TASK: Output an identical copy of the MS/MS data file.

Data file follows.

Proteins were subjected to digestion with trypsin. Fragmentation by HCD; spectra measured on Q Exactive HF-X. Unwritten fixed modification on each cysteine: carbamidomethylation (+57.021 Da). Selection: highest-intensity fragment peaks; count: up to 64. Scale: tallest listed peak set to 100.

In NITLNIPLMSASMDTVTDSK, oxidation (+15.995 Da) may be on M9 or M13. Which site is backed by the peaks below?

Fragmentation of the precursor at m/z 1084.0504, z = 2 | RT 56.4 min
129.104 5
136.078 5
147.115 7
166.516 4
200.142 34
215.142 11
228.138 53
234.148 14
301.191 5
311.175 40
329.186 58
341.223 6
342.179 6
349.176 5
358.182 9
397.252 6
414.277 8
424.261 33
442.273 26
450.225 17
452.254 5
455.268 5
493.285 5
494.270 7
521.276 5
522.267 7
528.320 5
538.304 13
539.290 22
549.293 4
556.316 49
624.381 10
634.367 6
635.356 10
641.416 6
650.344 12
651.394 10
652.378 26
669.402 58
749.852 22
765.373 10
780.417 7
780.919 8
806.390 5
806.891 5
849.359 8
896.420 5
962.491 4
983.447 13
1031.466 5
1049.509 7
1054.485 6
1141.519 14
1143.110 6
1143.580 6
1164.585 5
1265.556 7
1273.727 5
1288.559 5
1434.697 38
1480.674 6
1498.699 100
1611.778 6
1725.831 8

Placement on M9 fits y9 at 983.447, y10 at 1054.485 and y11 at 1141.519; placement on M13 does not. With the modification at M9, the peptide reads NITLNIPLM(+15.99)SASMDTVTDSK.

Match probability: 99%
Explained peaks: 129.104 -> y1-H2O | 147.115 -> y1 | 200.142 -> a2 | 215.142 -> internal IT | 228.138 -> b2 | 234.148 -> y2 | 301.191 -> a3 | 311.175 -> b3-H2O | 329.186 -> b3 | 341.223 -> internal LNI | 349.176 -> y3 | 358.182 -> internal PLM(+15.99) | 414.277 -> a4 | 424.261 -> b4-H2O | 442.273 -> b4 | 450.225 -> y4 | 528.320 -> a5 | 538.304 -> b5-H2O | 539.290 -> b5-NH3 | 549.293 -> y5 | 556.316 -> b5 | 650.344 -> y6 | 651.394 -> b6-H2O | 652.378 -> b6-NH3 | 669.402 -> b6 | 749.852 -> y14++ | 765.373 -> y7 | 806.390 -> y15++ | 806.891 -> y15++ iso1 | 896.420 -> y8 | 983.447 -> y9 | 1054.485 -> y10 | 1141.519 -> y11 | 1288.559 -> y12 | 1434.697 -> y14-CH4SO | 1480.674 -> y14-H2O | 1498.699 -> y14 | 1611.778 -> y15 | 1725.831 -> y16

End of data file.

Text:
Proteins were subjected to digestion with trypsin. Fragmentation by HCD; spectra measured on Q Exactive HF-X. Unwritten fixed modification on each cysteine: carbamidomethylation (+57.021 Da). Selection: highest-intensity fragment peaks; count: up to 64. Scale: tallest listed peak set to 100.

In NITLNIPLMSASMDTVTDSK, oxidation (+15.995 Da) may be on M9 or M13. Which site is backed by the peaks below?

Fragmentation of the precursor at m/z 1084.0504, z = 2 | RT 56.4 min
129.104 5
136.078 5
147.115 7
166.516 4
200.142 34
215.142 11
228.138 53
234.148 14
301.191 5
311.175 40
329.186 58
341.223 6
342.179 6
349.176 5
358.182 9
397.252 6
414.277 8
424.261 33
442.273 26
450.225 17
452.254 5
455.268 5
493.285 5
494.270 7
521.276 5
522.267 7
528.320 5
538.304 13
539.290 22
549.293 4
556.316 49
624.381 10
634.367 6
635.356 10
641.416 6
650.344 12
651.394 10
652.378 26
669.402 58
749.852 22
765.373 10
780.417 7
780.919 8
806.390 5
806.891 5
849.359 8
896.420 5
962.491 4
983.447 13
1031.466 5
1049.509 7
1054.485 6
1141.519 14
1143.110 6
1143.580 6
1164.585 5
1265.556 7
1273.727 5
1288.559 5
1434.697 38
1480.674 6
1498.699 100
1611.778 6
1725.831 8

Placement on M9 fits y9 at 983.447, y10 at 1054.485 and y11 at 1141.519; placement on M13 does not. With the modification at M9, the peptide reads NITLNIPLM(+15.99)SASMDTVTDSK.

Match probability: 99%
Explained peaks: 129.104 -> y1-H2O | 147.115 -> y1 | 200.142 -> a2 | 215.142 -> internal IT | 228.138 -> b2 | 234.148 -> y2 | 301.191 -> a3 | 311.175 -> b3-H2O | 329.186 -> b3 | 341.223 -> internal LNI | 349.176 -> y3 | 358.182 -> internal PLM(+15.99) | 414.277 -> a4 | 424.261 -> b4-H2O | 442.273 -> b4 | 450.225 -> y4 | 528.320 -> a5 | 538.304 -> b5-H2O | 539.290 -> b5-NH3 | 549.293 -> y5 | 556.316 -> b5 | 650.344 -> y6 | 651.394 -> b6-H2O | 652.378 -> b6-NH3 | 669.402 -> b6 | 749.852 -> y14++ | 765.373 -> y7 | 806.390 -> y15++ | 806.891 -> y15++ iso1 | 896.420 -> y8 | 983.447 -> y9 | 1054.485 -> y10 | 1141.519 -> y11 | 1288.559 -> y12 | 1434.697 -> y14-CH4SO | 1480.674 -> y14-H2O | 1498.699 -> y14 | 1611.778 -> y15 | 1725.831 -> y16